Bad news, friends and foodies. A recent study at the University of Minnesota showed there’s no such thing as comfort food! Tell me it’s not so. To deal with the stress of that revelation, I immediately reached for a slice of leftover meatloaf.
All these years, we’ve been trying to soothe ourselves with mashed potatoes, apple pie, and chocolate when things go wrong. Now scientists tell us that it’s time, not sugar and carbs, that heals our wounds and brightens our moods.
So what is comfort food? According to Amber Ambrose of Zagat, it’s food that warms your heart, triggers a food memory, and fills you so full there’s no choice but to nap afterwards. It’s classic fare that embodies creamy, chewy, warm and gooey ingredients, says Martha Stewart. Hmm…sounds like chocolate chip cookie dough.
A readers’ poll at Homecooking.com found the favorite comfort foods to be, in order of preference: peanut butter and jelly, grilled cheese, meatloaf, mashed potatoes, pot roast, fried chicken, macaroni and cheese, spaghetti and tuna casserole. Thrillist.com did a list of state preferences in comfort food. Missouri’s was–are you ready St. Louis? (insert drumroll): Toasted Ravioli.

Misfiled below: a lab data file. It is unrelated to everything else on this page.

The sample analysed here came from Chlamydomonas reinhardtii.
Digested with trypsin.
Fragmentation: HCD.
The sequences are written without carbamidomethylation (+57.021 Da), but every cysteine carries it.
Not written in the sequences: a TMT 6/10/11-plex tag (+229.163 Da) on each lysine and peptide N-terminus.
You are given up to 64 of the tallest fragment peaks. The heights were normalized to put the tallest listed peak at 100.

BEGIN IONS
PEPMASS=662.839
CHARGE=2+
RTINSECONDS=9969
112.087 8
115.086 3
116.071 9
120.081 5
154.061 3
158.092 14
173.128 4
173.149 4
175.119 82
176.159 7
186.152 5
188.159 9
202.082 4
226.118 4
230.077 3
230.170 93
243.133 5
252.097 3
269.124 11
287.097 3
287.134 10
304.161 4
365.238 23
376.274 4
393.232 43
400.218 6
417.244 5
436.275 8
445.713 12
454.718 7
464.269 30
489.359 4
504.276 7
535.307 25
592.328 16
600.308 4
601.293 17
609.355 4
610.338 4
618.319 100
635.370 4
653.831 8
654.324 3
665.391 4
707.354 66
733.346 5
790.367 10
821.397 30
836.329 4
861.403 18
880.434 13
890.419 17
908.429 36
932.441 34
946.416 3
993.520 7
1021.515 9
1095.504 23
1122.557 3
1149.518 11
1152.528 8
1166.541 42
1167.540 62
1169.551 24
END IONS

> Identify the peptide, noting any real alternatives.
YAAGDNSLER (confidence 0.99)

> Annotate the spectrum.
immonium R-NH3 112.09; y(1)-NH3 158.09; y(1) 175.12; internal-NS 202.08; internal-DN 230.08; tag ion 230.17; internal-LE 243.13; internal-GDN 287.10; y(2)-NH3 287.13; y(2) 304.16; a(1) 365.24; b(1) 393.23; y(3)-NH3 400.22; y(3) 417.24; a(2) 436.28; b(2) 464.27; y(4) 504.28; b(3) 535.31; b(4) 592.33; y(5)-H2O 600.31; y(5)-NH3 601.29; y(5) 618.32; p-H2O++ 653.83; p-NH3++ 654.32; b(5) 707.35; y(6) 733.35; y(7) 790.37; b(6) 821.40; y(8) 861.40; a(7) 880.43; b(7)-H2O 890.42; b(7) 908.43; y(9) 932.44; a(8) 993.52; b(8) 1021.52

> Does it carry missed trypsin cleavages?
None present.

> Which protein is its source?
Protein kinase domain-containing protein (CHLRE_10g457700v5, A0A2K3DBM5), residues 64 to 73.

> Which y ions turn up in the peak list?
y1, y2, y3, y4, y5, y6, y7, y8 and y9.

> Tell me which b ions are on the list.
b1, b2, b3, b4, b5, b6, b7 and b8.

Your favorite might not be toasted ravioli, but we all have a dish or two we want when we’re sick, tired, stressed, or far from home; a warm food blanket for the tummy. We yearn for a hearty soup, warm casserole, something salty, sweet, cheesy or greasy. My comfort food is meatloaf and homemade bread.
Even so, I feel a kinship with Lynne Rossetto Kasper, host of “The Splendid Table.” She says, “There is nothing, absolutely nothing, that delights me more than a bowl of pasta and tomato sauce. When I want to reach out with all my love to my husband, a dish of pasta and tomatoes is almost always in my hands. When I am worn out and the world isn’t such a nice place to be in, I make tomato sauce and pasta. When time is short, but dear friends must be fed with joy and not pressure, I make pasta with tomato sauce.”